Doctors Doom & Death

 

Just when you start to doubt yourself and wonder if you’re the only person experiencing something, you discover you aren’t alone. So it is with my impressions of doctors.

I don’t dislike doctors. But I’m not a fan of the medical rotation which hospitals employ. One of the doctors on our rotation I referred to as Doctor Death. That’s because virtually all of our conversations were about death. They may have been coached in softer terms, like “letting go”, but the end meaning was the same.

Our very first conversation was in a telephone call. She wanted to know if I knew our family member had a DNR (Do Not Resuscitate) order in place. I said yes, I was there for in-take questions. I was taken aback by the call because when I left our family member, who was only in hospital to be monitored, that person was sitting up eating a chicken salad sandwich and carrying on a conversation.

As our situation grew in duration Doctor Death always questioned any mention of treatment. There was a constant pushback from her. At one point when we were discussing a transfusion, she said, “If that’s what you want.” She made it sound as if there was an unspoken alternative. So I asked, “What is the alternative?” “We make (the patient) comfortable.”

In other words, let the person bleed to death. That was a bit too medieval for me. This doctor made every treatment or investigation seem life threatening and painful. When we would raise questions with her colleagues, the specialists looked at us as if we were crazy. After seven months when they finally discovered the medical problem and I had agreed to a recommended treatment, Doctor Death made a face and told me the treatments could take weeks, if not months, and rattled off a list of side effects. In fact, the actual treatment took less than five minutes and there were no side effects. So this doctor has no credibility with me. I felt she considered DNR as DNT (Do Not Treat).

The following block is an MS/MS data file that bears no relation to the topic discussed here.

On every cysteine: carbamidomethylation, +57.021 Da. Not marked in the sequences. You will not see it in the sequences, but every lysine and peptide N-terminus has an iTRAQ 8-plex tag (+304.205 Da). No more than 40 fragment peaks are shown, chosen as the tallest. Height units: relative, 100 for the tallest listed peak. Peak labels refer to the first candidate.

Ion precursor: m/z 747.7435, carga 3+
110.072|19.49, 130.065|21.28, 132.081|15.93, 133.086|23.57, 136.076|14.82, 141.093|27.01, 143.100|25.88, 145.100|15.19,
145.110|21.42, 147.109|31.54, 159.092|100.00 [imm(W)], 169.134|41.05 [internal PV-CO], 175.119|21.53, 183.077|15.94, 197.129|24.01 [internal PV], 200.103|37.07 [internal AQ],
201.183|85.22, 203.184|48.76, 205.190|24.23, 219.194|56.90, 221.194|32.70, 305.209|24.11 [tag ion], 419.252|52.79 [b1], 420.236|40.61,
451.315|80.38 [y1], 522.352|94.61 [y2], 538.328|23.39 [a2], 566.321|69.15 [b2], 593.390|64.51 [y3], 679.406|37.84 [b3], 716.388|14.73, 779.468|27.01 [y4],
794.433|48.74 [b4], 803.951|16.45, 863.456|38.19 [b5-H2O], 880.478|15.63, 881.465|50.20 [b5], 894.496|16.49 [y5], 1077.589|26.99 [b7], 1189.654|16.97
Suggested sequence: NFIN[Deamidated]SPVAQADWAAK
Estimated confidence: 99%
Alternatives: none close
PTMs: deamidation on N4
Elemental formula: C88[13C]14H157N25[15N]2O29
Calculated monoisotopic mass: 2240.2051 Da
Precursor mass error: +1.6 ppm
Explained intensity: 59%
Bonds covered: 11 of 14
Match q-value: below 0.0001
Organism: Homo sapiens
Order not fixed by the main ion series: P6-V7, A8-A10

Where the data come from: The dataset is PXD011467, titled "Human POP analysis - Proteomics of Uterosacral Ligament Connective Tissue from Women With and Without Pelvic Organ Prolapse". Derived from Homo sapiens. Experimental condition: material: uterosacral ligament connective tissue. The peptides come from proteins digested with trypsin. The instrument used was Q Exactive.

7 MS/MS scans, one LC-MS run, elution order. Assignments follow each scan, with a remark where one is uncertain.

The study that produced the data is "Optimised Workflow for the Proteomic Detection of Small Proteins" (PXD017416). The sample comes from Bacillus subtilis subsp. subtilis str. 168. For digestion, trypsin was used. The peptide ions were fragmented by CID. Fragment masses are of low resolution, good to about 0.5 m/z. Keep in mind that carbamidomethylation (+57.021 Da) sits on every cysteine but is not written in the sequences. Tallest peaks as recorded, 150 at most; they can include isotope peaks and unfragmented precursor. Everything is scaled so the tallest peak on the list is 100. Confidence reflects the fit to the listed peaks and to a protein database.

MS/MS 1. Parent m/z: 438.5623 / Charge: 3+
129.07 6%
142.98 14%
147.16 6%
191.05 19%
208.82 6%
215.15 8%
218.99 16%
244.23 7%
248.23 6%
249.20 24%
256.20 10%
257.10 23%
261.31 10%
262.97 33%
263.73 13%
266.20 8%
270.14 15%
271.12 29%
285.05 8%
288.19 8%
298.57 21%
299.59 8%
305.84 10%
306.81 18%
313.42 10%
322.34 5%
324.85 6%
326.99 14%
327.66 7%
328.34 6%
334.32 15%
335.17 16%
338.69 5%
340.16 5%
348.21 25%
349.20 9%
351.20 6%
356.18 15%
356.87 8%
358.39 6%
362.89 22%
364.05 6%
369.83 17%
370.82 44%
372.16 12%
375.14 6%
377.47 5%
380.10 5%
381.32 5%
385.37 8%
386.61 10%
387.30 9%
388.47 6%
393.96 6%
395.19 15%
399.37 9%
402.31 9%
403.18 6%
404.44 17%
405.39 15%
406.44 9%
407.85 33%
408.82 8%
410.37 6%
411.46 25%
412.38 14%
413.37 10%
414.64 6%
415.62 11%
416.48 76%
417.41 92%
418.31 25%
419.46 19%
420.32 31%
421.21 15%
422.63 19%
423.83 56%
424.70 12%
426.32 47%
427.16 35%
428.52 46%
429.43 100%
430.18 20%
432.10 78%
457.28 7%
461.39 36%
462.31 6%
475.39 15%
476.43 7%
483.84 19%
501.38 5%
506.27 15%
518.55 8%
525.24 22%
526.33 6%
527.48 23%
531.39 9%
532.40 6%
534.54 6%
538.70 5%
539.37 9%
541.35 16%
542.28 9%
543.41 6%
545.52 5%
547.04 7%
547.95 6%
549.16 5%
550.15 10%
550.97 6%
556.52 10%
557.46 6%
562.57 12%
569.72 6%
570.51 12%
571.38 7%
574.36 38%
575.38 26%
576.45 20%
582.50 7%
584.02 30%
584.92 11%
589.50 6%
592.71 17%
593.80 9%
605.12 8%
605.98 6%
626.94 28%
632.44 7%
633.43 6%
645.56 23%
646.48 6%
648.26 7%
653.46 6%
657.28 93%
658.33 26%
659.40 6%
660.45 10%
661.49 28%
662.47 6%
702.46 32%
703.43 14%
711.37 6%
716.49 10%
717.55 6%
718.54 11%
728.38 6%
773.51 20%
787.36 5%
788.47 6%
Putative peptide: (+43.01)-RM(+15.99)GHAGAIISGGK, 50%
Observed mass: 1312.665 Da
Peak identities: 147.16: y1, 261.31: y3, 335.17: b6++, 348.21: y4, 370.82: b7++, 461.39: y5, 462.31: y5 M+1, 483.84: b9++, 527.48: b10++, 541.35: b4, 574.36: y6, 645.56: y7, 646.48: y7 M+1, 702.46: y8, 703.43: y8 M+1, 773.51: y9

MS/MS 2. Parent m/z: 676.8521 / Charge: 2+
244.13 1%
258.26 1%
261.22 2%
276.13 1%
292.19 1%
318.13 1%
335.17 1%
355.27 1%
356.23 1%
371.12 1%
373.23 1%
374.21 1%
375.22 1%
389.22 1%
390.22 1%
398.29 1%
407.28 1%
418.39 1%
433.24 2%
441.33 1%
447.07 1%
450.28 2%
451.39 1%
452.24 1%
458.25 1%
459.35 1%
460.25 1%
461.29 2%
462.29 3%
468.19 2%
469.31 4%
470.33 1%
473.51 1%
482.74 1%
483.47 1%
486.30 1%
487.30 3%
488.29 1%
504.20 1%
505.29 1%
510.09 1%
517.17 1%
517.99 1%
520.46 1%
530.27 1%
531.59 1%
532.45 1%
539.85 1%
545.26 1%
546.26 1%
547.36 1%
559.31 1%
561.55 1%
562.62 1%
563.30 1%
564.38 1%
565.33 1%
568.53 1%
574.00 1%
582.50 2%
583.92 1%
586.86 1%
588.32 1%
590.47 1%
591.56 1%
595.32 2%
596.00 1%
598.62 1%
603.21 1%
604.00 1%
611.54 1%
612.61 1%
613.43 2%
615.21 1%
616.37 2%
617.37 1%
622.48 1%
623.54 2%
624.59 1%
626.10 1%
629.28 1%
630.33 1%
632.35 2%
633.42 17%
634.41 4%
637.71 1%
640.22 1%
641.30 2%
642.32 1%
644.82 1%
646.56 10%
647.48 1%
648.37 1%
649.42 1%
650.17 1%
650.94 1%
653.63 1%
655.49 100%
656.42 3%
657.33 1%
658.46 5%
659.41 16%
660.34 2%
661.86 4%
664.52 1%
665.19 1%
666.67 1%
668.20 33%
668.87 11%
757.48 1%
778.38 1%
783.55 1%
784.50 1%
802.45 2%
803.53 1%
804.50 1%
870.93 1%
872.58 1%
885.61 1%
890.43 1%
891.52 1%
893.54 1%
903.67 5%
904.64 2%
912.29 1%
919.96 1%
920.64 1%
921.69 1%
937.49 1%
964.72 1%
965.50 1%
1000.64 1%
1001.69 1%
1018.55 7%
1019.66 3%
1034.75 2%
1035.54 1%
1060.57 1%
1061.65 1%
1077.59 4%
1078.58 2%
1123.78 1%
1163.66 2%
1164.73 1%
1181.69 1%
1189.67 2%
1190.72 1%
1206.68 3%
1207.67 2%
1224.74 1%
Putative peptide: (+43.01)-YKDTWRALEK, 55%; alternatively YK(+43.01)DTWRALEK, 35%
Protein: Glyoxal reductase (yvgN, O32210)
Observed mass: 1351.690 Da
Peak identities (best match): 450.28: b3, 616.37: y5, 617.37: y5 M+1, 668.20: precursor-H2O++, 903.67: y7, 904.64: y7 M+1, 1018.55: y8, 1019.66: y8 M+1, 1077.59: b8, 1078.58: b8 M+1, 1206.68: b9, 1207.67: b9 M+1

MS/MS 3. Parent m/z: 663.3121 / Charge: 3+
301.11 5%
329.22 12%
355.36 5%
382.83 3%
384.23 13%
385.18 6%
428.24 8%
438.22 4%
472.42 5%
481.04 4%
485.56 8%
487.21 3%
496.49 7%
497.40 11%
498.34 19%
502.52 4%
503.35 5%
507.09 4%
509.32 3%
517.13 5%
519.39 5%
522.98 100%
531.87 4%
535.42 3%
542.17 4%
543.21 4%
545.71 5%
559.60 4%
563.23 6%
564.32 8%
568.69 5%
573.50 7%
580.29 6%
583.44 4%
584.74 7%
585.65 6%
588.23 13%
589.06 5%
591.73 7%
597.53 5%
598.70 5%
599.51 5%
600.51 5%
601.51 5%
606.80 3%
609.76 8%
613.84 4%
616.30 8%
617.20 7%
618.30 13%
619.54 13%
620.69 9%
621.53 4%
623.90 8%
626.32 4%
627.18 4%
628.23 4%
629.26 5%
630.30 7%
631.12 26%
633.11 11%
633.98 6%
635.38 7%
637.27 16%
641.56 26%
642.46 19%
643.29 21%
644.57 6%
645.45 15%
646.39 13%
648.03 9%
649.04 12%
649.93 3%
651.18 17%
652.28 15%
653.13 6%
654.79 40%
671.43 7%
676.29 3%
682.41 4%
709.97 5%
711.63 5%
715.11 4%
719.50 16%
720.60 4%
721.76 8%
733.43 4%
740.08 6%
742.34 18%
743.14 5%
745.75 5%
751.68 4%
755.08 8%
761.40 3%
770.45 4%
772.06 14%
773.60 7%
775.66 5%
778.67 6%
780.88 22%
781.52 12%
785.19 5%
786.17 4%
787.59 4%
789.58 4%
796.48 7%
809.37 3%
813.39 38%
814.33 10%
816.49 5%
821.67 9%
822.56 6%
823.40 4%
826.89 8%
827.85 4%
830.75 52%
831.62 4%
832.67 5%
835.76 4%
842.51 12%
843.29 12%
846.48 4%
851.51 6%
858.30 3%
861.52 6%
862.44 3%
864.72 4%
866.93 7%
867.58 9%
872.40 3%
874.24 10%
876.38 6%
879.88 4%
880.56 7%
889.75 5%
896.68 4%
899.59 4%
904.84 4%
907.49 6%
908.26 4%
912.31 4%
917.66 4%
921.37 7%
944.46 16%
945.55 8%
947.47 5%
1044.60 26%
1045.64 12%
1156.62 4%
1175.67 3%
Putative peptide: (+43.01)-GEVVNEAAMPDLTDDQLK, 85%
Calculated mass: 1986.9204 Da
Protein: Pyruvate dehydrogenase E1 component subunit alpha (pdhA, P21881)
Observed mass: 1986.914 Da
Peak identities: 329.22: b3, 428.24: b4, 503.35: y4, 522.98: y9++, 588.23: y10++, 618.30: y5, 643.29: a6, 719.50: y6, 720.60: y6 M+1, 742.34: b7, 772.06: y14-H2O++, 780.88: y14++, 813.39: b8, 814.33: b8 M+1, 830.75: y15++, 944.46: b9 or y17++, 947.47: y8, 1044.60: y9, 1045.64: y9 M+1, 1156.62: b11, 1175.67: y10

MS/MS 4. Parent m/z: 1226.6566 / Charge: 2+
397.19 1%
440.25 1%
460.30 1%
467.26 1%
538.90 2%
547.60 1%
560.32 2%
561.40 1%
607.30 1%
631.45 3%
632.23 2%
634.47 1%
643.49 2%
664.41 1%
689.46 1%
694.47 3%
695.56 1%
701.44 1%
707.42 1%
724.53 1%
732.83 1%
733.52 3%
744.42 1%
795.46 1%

A friend in New Brunswick told me of an elderly female friend of his who was in hospital, on a doctor rotation and whose family referred to one of her doctors as Doctor Doom. While the other doctors were positive, he was negative and resistant to any treatment. The family’s distrust was so great that when he was on rotation, they ensured they spent more time at the patient’s bedside to prevent him from doing anything against their and the patient’s wishes.

This would be commical if lives weren’t at stake.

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